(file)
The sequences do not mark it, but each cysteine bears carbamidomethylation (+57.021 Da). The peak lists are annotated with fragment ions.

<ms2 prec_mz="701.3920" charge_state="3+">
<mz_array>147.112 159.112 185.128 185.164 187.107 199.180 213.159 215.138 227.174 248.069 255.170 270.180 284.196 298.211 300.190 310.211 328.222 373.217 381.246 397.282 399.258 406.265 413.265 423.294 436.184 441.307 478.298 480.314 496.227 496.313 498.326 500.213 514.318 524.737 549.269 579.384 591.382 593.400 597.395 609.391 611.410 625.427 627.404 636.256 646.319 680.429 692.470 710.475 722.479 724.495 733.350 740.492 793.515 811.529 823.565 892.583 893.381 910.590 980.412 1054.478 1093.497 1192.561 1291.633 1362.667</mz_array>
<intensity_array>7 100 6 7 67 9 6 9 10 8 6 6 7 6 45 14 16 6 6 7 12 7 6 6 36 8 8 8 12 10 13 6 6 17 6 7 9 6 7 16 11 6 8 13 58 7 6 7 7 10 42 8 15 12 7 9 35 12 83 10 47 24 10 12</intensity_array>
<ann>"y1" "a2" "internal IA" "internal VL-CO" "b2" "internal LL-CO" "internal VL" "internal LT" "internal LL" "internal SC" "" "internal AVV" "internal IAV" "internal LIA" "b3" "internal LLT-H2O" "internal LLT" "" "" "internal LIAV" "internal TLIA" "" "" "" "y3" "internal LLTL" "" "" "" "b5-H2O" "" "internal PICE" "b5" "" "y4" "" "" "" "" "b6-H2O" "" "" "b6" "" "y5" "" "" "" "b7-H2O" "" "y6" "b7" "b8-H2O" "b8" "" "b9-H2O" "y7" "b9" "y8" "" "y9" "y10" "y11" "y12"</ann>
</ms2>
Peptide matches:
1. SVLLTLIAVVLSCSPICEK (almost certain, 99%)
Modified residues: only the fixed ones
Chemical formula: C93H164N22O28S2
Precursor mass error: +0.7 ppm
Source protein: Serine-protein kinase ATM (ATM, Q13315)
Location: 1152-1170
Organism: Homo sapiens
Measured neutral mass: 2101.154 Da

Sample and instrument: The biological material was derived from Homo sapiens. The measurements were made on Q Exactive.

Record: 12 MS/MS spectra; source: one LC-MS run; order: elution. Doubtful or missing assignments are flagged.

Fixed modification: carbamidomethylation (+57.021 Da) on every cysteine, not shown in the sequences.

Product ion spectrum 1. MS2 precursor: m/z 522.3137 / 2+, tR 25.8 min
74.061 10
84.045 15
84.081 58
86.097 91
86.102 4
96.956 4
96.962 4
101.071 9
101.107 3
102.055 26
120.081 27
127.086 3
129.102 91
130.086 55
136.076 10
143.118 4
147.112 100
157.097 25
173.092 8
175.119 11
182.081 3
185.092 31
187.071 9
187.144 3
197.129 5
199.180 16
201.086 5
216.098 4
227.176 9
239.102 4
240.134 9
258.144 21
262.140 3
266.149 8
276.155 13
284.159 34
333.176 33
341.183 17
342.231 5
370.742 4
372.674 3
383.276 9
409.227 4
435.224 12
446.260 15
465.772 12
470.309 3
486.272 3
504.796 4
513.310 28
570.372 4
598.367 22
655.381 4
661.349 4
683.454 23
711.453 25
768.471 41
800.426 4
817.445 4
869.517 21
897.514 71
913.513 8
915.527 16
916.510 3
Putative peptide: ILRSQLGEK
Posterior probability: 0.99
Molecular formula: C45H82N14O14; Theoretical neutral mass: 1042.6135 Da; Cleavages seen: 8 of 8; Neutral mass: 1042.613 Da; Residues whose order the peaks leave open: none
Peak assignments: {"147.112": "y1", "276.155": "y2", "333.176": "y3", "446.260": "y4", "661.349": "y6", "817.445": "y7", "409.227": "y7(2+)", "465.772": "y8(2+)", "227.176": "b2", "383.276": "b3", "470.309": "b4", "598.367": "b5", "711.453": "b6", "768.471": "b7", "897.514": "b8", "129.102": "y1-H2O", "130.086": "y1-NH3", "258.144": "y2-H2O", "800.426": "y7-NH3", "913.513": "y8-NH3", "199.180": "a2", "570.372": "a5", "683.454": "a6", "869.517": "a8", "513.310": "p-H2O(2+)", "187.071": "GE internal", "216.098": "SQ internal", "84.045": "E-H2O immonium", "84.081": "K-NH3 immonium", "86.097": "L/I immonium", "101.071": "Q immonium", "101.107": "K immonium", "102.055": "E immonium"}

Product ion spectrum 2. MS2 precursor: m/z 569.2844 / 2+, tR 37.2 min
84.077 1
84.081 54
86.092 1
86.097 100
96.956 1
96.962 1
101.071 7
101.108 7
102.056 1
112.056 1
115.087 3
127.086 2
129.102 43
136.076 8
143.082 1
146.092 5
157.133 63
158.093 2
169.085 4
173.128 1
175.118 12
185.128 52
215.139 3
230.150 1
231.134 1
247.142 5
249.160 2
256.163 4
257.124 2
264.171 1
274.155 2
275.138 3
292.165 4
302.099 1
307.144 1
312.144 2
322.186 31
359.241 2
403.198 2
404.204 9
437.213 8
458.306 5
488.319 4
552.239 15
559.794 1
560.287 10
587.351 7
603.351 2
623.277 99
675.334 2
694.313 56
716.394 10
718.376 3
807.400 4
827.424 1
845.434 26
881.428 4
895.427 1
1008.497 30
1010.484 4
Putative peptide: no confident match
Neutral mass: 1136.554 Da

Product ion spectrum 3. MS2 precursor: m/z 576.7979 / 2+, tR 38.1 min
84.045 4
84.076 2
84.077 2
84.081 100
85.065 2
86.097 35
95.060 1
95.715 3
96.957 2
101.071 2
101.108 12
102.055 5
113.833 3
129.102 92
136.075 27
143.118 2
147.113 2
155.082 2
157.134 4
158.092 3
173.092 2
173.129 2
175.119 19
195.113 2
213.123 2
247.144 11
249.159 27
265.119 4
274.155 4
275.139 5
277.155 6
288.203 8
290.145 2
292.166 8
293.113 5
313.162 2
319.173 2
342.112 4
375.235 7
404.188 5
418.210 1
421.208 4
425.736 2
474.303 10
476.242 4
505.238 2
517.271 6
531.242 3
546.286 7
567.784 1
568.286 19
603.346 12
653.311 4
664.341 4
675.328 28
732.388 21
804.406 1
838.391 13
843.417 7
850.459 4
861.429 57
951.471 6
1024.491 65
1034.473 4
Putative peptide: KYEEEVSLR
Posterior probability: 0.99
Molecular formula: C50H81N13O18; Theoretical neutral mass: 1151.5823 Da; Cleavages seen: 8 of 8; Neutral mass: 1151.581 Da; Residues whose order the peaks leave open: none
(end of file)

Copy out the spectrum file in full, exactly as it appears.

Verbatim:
The sequences do not mark it, but each cysteine bears carbamidomethylation (+57.021 Da). The peak lists are annotated with fragment ions.

<ms2 prec_mz="701.3920" charge_state="3+">
<mz_array>147.112 159.112 185.128 185.164 187.107 199.180 213.159 215.138 227.174 248.069 255.170 270.180 284.196 298.211 300.190 310.211 328.222 373.217 381.246 397.282 399.258 406.265 413.265 423.294 436.184 441.307 478.298 480.314 496.227 496.313 498.326 500.213 514.318 524.737 549.269 579.384 591.382 593.400 597.395 609.391 611.410 625.427 627.404 636.256 646.319 680.429 692.470 710.475 722.479 724.495 733.350 740.492 793.515 811.529 823.565 892.583 893.381 910.590 980.412 1054.478 1093.497 1192.561 1291.633 1362.667</mz_array>
<intensity_array>7 100 6 7 67 9 6 9 10 8 6 6 7 6 45 14 16 6 6 7 12 7 6 6 36 8 8 8 12 10 13 6 6 17 6 7 9 6 7 16 11 6 8 13 58 7 6 7 7 10 42 8 15 12 7 9 35 12 83 10 47 24 10 12</intensity_array>
<ann>"y1" "a2" "internal IA" "internal VL-CO" "b2" "internal LL-CO" "internal VL" "internal LT" "internal LL" "internal SC" "" "internal AVV" "internal IAV" "internal LIA" "b3" "internal LLT-H2O" "internal LLT" "" "" "internal LIAV" "internal TLIA" "" "" "" "y3" "internal LLTL" "" "" "" "b5-H2O" "" "internal PICE" "b5" "" "y4" "" "" "" "" "b6-H2O" "" "" "b6" "" "y5" "" "" "" "b7-H2O" "" "y6" "b7" "b8-H2O" "b8" "" "b9-H2O" "y7" "b9" "y8" "" "y9" "y10" "y11" "y12"</ann>
</ms2>
Peptide matches:
1. SVLLTLIAVVLSCSPICEK (almost certain, 99%)
Modified residues: only the fixed ones
Chemical formula: C93H164N22O28S2
Precursor mass error: +0.7 ppm
Source protein: Serine-protein kinase ATM (ATM, Q13315)
Location: 1152-1170
Organism: Homo sapiens
Measured neutral mass: 2101.154 Da

Sample and instrument: The biological material was derived from Homo sapiens. The measurements were made on Q Exactive.

Record: 12 MS/MS spectra; source: one LC-MS run; order: elution. Doubtful or missing assignments are flagged.

Fixed modification: carbamidomethylation (+57.021 Da) on every cysteine, not shown in the sequences.

Product ion spectrum 1. MS2 precursor: m/z 522.3137 / 2+, tR 25.8 min
74.061 10
84.045 15
84.081 58
86.097 91
86.102 4
96.956 4
96.962 4
101.071 9
101.107 3
102.055 26
120.081 27
127.086 3
129.102 91
130.086 55
136.076 10
143.118 4
147.112 100
157.097 25
173.092 8
175.119 11
182.081 3
185.092 31
187.071 9
187.144 3
197.129 5
199.180 16
201.086 5
216.098 4
227.176 9
239.102 4
240.134 9
258.144 21
262.140 3
266.149 8
276.155 13
284.159 34
333.176 33
341.183 17
342.231 5
370.742 4
372.674 3
383.276 9
409.227 4
435.224 12
446.260 15
465.772 12
470.309 3
486.272 3
504.796 4
513.310 28
570.372 4
598.367 22
655.381 4
661.349 4
683.454 23
711.453 25
768.471 41
800.426 4
817.445 4
869.517 21
897.514 71
913.513 8
915.527 16
916.510 3
Putative peptide: ILRSQLGEK
Posterior probability: 0.99
Molecular formula: C45H82N14O14; Theoretical neutral mass: 1042.6135 Da; Cleavages seen: 8 of 8; Neutral mass: 1042.613 Da; Residues whose order the peaks leave open: none
Peak assignments: {"147.112": "y1", "276.155": "y2", "333.176": "y3", "446.260": "y4", "661.349": "y6", "817.445": "y7", "409.227": "y7(2+)", "465.772": "y8(2+)", "227.176": "b2", "383.276": "b3", "470.309": "b4", "598.367": "b5", "711.453": "b6", "768.471": "b7", "897.514": "b8", "129.102": "y1-H2O", "130.086": "y1-NH3", "258.144": "y2-H2O", "800.426": "y7-NH3", "913.513": "y8-NH3", "199.180": "a2", "570.372": "a5", "683.454": "a6", "869.517": "a8", "513.310": "p-H2O(2+)", "187.071": "GE internal", "216.098": "SQ internal", "84.045": "E-H2O immonium", "84.081": "K-NH3 immonium", "86.097": "L/I immonium", "101.071": "Q immonium", "101.107": "K immonium", "102.055": "E immonium"}

Product ion spectrum 2. MS2 precursor: m/z 569.2844 / 2+, tR 37.2 min
84.077 1
84.081 54
86.092 1
86.097 100
96.956 1
96.962 1
101.071 7
101.108 7
102.056 1
112.056 1
115.087 3
127.086 2
129.102 43
136.076 8
143.082 1
146.092 5
157.133 63
158.093 2
169.085 4
173.128 1
175.118 12
185.128 52
215.139 3
230.150 1
231.134 1
247.142 5
249.160 2
256.163 4
257.124 2
264.171 1
274.155 2
275.138 3
292.165 4
302.099 1
307.144 1
312.144 2
322.186 31
359.241 2
403.198 2
404.204 9
437.213 8
458.306 5
488.319 4
552.239 15
559.794 1
560.287 10
587.351 7
603.351 2
623.277 99
675.334 2
694.313 56
716.394 10
718.376 3
807.400 4
827.424 1
845.434 26
881.428 4
895.427 1
1008.497 30
1010.484 4
Putative peptide: no confident match
Neutral mass: 1136.554 Da

Product ion spectrum 3. MS2 precursor: m/z 576.7979 / 2+, tR 38.1 min
84.045 4
84.076 2
84.077 2
84.081 100
85.065 2
86.097 35
95.060 1
95.715 3
96.957 2
101.071 2
101.108 12
102.055 5
113.833 3
129.102 92
136.075 27
143.118 2
147.113 2
155.082 2
157.134 4
158.092 3
173.092 2
173.129 2
175.119 19
195.113 2
213.123 2
247.144 11
249.159 27
265.119 4
274.155 4
275.139 5
277.155 6
288.203 8
290.145 2
292.166 8
293.113 5
313.162 2
319.173 2
342.112 4
375.235 7
404.188 5
418.210 1
421.208 4
425.736 2
474.303 10
476.242 4
505.238 2
517.271 6
531.242 3
546.286 7
567.784 1
568.286 19
603.346 12
653.311 4
664.341 4
675.328 28
732.388 21
804.406 1
838.391 13
843.417 7
850.459 4
861.429 57
951.471 6
1024.491 65
1034.473 4
Putative peptide: KYEEEVSLR
Posterior probability: 0.99
Molecular formula: C50H81N13O18; Theoretical neutral mass: 1151.5823 Da; Cleavages seen: 8 of 8; Neutral mass: 1151.581 Da; Residues whose order the peaks leave open: none